Even if, like Harvard, they promise to pay full freight for the low-income applicants they accept, do they take enough disadvantaged students to make that promise meaningful?
U.C. Berkeley does a much better job at this than does Harvard. At Berkeley, 27% of undergraduates receive federal Pell Grants, aimed at helping low- and moderate-income students pay for college. At Harvard, by contrast, the share of Pell students is just 12%. (On average, 25% of students enrolled in our 600 Top Colleges received Pell Grants.)
The five U.S. Military Service Academies—including West Point—are free and do not offer Pell Grants, although students pay by serving in the military for five to eight years after graduation.
In other words, Forbes decided to look at the hard data and not just accept lip service from private schools. It is easy for private schools with massive endowments to say they are doing their best to provide equal opportunities for all people. However, the reality is they do not.
If these schools wanted to help more people they would accept more people. The demand is certainly there. Further, they would also accept a higher percentage of students from low-income households. However, when you are extremely wealthy (huge endowments), you tend to want to keep that trend going.
Forbes College Rankings 2021 – 2022
For those curious about Forbes’ latest college rankings, here they are:
- UC Berkeley – Public
- UCLA – Public
- U Penn
- UC San Diego – Public
- UC Davis – Public
- Michigan – Public
- University of Chicago
- University of Florida – Public
The top 25 colleges are still dominated by private schools. However, public schools are slowly filling up more spots.
There will obviously be plenty of people from private schools who will object to Forbes’ latest college rankings. However, if more and more college ranking organizations decide to factor in the middle class and poor, perceptions will slowly change.
I think back to my high school days. My family didn’t have the money to pay for $2,000 Princeton Review classes and $50/hour after-school tutors. Instead, my parents told me to go to the library and borrow an SAT guide book.
When I got a mediocre SAT score, they just told me to try again. And when I could score no higher, that was it. No money was put behind me trying to get a better score because we didn’t have much to spare.
It is this indelible memory that drives me to keep Financial Samurai always free. The kids who only have access to the library should have just as much help as those kids who have access to everything.
Be Careful If You Have Money And Power
Of course, the corruption of a few does not represent the majority of alumni who attended elite private universities. Most private university graduates are fine people. However, the world is paying closer attention to nepotism and how money buys access.
Therefore, if you work at a public company, be careful hiring or promoting a relative. If you’re the producer of a hit TV show like Jeopardy, don’t be so stupid as to install yourself as the next host. And if you’re an extremely wealthy family, donate money to a school other than your alma mater to help get your kid in.
Only if you are a politician does it seem OK to elevate your family members to greater power. Perhaps this will one day change in America too.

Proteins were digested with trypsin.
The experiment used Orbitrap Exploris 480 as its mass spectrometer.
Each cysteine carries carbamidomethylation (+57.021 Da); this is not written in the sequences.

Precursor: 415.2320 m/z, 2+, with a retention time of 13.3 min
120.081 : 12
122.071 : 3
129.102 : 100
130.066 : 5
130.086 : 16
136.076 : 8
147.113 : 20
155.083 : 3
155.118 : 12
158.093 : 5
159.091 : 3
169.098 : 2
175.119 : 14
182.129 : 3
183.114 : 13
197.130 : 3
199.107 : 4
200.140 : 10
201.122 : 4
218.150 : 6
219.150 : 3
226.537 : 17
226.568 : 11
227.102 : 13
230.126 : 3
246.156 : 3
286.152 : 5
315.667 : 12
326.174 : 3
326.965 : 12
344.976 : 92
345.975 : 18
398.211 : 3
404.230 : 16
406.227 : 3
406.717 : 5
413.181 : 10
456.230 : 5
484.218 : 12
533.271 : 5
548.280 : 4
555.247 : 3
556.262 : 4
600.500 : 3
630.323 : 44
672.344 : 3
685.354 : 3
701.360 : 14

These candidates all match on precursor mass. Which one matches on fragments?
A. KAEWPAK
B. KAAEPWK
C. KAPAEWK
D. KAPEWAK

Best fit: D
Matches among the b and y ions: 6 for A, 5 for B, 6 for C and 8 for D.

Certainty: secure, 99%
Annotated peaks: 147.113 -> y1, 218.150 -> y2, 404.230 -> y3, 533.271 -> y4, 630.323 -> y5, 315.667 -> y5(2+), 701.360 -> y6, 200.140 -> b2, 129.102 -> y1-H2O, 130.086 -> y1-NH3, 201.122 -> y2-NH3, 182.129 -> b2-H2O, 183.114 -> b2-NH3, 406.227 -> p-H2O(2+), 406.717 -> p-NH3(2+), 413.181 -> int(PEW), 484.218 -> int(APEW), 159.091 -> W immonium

Attending a very expensive private school when everything can largely be learned for free online might one day be seen as a negative signal. If you are a Stealth Wealth proponent, attending a private school will make it harder for you to keep a low profile. The only way out is to say that you got scholarships.
Finally, given 75% – 80% of undergraduates attend public institutions, it may only be a matter of time before the majority take over. There is a depreciation in prestige of elite private universities.
Public School Rankings Should Continue To Increase
Rightly or wrongly, if you attended Yale and your daughter gets into Yale, people will start assuming some back dealings. She must have got in through legacy admissions. Her father is a Managing Director at Morgan Stanley and probably donated a lot of money. After all, what are the chances both of you get into a school with a 6% acceptance rate?
However, if you went to Berkeley and your son gets into Berkeley, then people may assume the opposite. Wow, your son must be really smart since it’s almost impossible to buy your kid’s way into a public school. Entrance is based solely on merit and employers know this.
Since Forbes’ latest college rankings came out, I’m sure other college ranking organizations will tweak their ranking methodologies as well. If they don’t, they may be viewed as out of touch with the real world. Even worse, these college ranking organizations may be seen as in the pockets of elite private schools.
Eventually, something will come out where a university is caught bribing a college-ranking organization. Therefore, Forbes should be lauded for taking a stance and giving up a lot of potential under the table money or favors.
Ultimately, if more ranking systems become more inclusive, traditionally exclusive colleges will be forced to change the way they admit their students.
It might take 50 years for public schools to dominate the college rankings. However, I’m confident it will eventually happen.
As a parent, I’m excited to see these changes take place! And in 50 years, the debate between public school and private school probably won’t even matter. Everything can already be learned for free online nowadays.
Readers, do you think a ranking system that takes the middle class and poor more into account is good? Why do elite private universities claim to champion education for all while keeping acceptance rates so low? Why do private schools continue to favor already advantaged individuals? Do you think public schools will ultimately been seen as more prestigious than private schools because it’s much harder to buy your way into a top-ranked one?